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BLM LIBRARY 88030298 Kfa=re"HH uu CK, by: C Melvin Aikens j^SMi J ^y^H About the Author: C.Melvin Aikens is a Professor of Anthropology at the University of Oregon, where he has taught and pursued research in Archaeology for some 25 years.It is useful to observe that the same broad organizing principle is found to some degree in all non-horticultural groups to the extent that they are free from certain constraints.

Thus attention is drawn, for example, to the reliance on salmon in the Columbia Gorge versus the use of roots, seeds, and small game in the Northern Great Basin.

Such differences must not obscure, however, the fact that there is a fundamental similarity in the broad utilization of available resources and in the resulting annual movement from lowland to upland and return.

BLM/OR/WA/ST-93/16 8100 Cover Photo: Archaeological work at the Dietz Site, Lake County, Oregon (photo courtesy of John L. ■ bio ASH ij Bg Archaeology of Oregon by: C Melvin Aikens «» ^ BLM LIBRARY SC-653, BLDG. This volume presents a synthesis of the information available concerning the prehistory of Oregon. Aikens, through analysis of the archaeological and anthropological data, has added the insights and conclusions that have come to him through twenty years of concentrated study of the subject area.

50 R DENVER FEDERAL CENTER n A Rfl M 9 5047 1993 DENvfe'do 130225-0047 U. Department of the Interior Bureau of Land Management Oregon State Office 1300 N. 44th Avenu Portland, Oregon 97213 Archaeology of Oregon Forward The Bureau of Land Management State Office is proud to present Archaeology of Oregon by Dr. The Bureau of Land Management publishes this study as a part of its "Adventures in the Past" public outreach effort and in recognition of its responsibility to make information gained through its Cultural Resources Management Program available to scholars and to the general public.

Ideas about what constitutes proper form of course vary from group to group, and they change over time.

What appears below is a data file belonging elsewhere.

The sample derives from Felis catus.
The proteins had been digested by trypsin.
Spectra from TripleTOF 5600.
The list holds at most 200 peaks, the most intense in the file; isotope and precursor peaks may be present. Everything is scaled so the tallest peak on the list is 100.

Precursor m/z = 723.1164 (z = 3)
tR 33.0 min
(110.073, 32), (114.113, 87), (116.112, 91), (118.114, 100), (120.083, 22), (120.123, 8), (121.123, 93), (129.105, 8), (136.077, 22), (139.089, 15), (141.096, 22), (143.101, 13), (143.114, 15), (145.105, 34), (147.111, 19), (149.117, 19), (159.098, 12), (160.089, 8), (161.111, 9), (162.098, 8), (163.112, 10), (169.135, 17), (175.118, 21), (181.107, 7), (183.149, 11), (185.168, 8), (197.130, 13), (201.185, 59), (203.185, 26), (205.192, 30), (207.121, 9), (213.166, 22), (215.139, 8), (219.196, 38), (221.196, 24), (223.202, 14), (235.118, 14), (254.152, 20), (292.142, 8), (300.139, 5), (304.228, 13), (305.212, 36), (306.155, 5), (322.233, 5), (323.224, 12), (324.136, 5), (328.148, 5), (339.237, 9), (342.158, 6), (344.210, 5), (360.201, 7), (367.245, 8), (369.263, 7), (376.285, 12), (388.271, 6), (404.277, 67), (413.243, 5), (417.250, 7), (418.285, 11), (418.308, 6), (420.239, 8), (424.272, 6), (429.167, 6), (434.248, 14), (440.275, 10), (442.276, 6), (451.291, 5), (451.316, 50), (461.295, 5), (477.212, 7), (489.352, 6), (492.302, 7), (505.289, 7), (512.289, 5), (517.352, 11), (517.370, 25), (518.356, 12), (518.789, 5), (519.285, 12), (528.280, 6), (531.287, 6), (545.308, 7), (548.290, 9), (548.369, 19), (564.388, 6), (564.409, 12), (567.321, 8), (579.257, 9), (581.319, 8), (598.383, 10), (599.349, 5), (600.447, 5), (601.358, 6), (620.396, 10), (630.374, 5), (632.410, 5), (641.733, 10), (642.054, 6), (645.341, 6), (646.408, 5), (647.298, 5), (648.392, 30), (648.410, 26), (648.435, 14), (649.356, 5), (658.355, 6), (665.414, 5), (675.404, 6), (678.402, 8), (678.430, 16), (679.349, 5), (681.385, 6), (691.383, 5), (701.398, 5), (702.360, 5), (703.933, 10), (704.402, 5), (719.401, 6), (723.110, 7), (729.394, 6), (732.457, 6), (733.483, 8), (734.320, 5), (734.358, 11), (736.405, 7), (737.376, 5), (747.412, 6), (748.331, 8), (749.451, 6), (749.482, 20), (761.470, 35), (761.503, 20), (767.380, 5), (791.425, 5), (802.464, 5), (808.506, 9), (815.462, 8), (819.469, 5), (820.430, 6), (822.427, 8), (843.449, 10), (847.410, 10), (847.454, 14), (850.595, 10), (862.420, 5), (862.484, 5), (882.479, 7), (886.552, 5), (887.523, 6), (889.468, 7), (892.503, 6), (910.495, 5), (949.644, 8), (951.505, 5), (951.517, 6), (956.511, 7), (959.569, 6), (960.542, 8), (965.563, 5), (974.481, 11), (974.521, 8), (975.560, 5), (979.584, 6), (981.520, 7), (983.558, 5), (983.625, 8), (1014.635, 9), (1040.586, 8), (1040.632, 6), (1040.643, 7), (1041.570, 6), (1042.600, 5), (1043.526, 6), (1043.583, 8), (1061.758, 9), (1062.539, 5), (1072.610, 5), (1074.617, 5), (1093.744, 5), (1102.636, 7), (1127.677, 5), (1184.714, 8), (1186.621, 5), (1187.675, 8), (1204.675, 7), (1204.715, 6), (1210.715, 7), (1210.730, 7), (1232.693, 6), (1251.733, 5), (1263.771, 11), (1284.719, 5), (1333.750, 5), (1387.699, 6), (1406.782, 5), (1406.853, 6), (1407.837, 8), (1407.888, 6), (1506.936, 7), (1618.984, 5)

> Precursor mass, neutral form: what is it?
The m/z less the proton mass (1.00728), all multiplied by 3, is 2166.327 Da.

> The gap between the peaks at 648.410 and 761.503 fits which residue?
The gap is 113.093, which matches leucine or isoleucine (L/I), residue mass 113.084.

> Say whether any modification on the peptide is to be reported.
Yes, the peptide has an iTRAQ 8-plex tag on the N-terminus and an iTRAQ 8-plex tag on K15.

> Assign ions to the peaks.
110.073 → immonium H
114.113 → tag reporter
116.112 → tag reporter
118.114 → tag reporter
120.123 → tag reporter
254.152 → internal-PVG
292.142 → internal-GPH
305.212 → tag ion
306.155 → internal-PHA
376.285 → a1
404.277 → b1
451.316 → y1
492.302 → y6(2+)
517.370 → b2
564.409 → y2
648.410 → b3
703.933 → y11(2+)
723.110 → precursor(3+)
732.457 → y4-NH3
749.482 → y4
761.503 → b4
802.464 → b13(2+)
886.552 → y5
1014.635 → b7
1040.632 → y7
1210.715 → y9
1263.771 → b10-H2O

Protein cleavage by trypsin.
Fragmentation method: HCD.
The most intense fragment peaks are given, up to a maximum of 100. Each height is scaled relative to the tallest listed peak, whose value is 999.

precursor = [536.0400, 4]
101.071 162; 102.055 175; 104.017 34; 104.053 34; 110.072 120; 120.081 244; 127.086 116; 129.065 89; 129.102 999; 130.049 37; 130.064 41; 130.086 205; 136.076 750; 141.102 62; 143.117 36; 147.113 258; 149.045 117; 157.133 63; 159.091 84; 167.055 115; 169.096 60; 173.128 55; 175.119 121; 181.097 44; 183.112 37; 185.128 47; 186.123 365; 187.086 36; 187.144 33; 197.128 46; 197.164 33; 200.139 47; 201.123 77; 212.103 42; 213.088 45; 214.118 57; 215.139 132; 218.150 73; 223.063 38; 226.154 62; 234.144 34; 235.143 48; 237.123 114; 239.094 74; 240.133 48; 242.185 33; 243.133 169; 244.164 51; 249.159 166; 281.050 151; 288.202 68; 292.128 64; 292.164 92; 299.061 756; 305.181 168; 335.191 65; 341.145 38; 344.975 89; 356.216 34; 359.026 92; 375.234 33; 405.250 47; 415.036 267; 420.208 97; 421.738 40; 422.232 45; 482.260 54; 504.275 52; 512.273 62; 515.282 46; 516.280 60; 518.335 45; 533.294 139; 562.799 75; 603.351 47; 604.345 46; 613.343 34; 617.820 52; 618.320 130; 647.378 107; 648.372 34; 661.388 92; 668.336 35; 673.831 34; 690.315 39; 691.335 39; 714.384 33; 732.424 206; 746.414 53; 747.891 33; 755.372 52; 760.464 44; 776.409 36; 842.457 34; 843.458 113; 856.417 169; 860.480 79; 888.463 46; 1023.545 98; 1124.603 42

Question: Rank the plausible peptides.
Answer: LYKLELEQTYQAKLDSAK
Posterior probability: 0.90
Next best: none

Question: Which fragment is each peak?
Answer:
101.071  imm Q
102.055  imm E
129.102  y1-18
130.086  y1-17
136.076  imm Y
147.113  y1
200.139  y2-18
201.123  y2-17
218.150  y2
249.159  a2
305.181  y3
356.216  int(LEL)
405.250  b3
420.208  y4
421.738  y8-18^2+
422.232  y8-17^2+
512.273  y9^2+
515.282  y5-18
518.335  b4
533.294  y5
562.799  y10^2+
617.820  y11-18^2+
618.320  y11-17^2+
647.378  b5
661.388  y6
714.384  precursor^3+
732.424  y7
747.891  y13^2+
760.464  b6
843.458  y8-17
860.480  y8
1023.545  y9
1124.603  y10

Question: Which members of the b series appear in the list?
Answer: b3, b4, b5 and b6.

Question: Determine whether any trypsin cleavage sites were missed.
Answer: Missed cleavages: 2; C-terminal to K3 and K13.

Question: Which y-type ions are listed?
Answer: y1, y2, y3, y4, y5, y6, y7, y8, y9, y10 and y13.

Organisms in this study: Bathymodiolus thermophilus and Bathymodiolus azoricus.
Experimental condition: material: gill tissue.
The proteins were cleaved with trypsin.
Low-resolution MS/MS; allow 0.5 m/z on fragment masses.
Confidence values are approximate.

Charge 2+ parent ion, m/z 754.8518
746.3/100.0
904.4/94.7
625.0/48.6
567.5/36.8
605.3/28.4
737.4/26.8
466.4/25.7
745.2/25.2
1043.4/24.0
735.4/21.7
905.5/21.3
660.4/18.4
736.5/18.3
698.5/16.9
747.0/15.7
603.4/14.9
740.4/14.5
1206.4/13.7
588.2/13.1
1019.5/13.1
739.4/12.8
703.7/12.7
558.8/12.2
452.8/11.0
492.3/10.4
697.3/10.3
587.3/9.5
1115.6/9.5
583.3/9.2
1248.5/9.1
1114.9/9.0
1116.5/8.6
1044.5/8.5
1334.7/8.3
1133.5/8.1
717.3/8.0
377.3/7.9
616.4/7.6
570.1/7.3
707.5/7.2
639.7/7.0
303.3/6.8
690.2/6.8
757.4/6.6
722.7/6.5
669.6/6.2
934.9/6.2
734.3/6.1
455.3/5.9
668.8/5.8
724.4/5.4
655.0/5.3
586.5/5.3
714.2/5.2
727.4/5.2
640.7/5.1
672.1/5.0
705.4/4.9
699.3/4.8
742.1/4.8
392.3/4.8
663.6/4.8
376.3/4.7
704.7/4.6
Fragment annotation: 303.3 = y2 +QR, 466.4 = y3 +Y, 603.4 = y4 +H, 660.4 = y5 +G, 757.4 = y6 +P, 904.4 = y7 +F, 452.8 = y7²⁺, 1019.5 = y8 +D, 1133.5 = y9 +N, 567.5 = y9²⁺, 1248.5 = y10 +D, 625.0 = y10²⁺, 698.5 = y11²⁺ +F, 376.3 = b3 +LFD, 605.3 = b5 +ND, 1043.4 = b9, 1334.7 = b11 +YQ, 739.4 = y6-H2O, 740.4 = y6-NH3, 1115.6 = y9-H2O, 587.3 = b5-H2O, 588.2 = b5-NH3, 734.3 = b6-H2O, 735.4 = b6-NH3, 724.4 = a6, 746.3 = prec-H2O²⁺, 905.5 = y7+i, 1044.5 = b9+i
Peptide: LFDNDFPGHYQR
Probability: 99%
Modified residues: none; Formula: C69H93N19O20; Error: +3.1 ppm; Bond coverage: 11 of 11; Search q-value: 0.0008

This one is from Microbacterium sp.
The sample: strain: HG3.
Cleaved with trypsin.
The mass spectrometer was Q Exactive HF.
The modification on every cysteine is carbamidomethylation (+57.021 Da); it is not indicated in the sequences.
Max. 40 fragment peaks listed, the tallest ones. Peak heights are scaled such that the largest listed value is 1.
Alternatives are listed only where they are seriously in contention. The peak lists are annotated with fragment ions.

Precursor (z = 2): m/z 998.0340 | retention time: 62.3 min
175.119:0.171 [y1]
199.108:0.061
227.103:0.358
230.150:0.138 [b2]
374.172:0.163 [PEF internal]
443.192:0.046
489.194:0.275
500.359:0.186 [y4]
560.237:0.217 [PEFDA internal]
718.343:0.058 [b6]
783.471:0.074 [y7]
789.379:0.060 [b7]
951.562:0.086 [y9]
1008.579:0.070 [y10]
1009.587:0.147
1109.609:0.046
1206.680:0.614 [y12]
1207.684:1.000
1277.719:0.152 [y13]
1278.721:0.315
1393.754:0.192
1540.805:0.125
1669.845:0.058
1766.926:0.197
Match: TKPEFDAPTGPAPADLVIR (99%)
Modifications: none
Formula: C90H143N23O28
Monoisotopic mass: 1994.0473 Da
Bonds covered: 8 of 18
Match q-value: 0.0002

Traditional clothing styles, for example, differ from country to country, and everywhere fashions come and go.4 Most of the archaeological specimens illustrated in the book come from the collections of the Oregon State Museum of Anthropology, on the University of Oregon campus. Dumond, OSMA Director, gave permission to photograph Archaeology of Oregon the specimens and made available the facilities of the museum for the project. Brauner of Oregon State University made available for photography the specimens illustrated in figures 6.2, 6.3, 6.4, 6.5, and 6.6. Loy, University of Oregon Department of Geography, generously permitted and collaborated in the adaption of figures 1.3, 1.4, 2.1, 3.1,4.1,5.1, and 6.1 from maps originally published under his editorship in the Atlas of Oregon.Martha Frankel and Pamela Endzweig pulled the many specimens together for photographing, and returned them to safekeeping when the job was done. The contributors of other illustrations are acknowledged in text captions.I thank Richard C Hanes, Jack's successor as director of this program, for his continuing encouragement and support in the completion of this third edition. Phil Carroll and Don Smurthwaite made all but a few of the original photographs, new photographs for the second edition were made by Gary Haase, who was responsible for graphic design and art direction.Haase also directed the production of this third edition.State Director Oregon/ Washington Bureau of Land Management — i Archaeology of Oregon — 11 Archaeology of Oregon Preface The Northern Great Basin, the Columbia Plateau, the Pacific Coast and Lower Columbia, the Willamette Valley, the Southwestern Mountains: these Oregon environments have been explored and their resources used by various peoples for at least the last 12,000 years.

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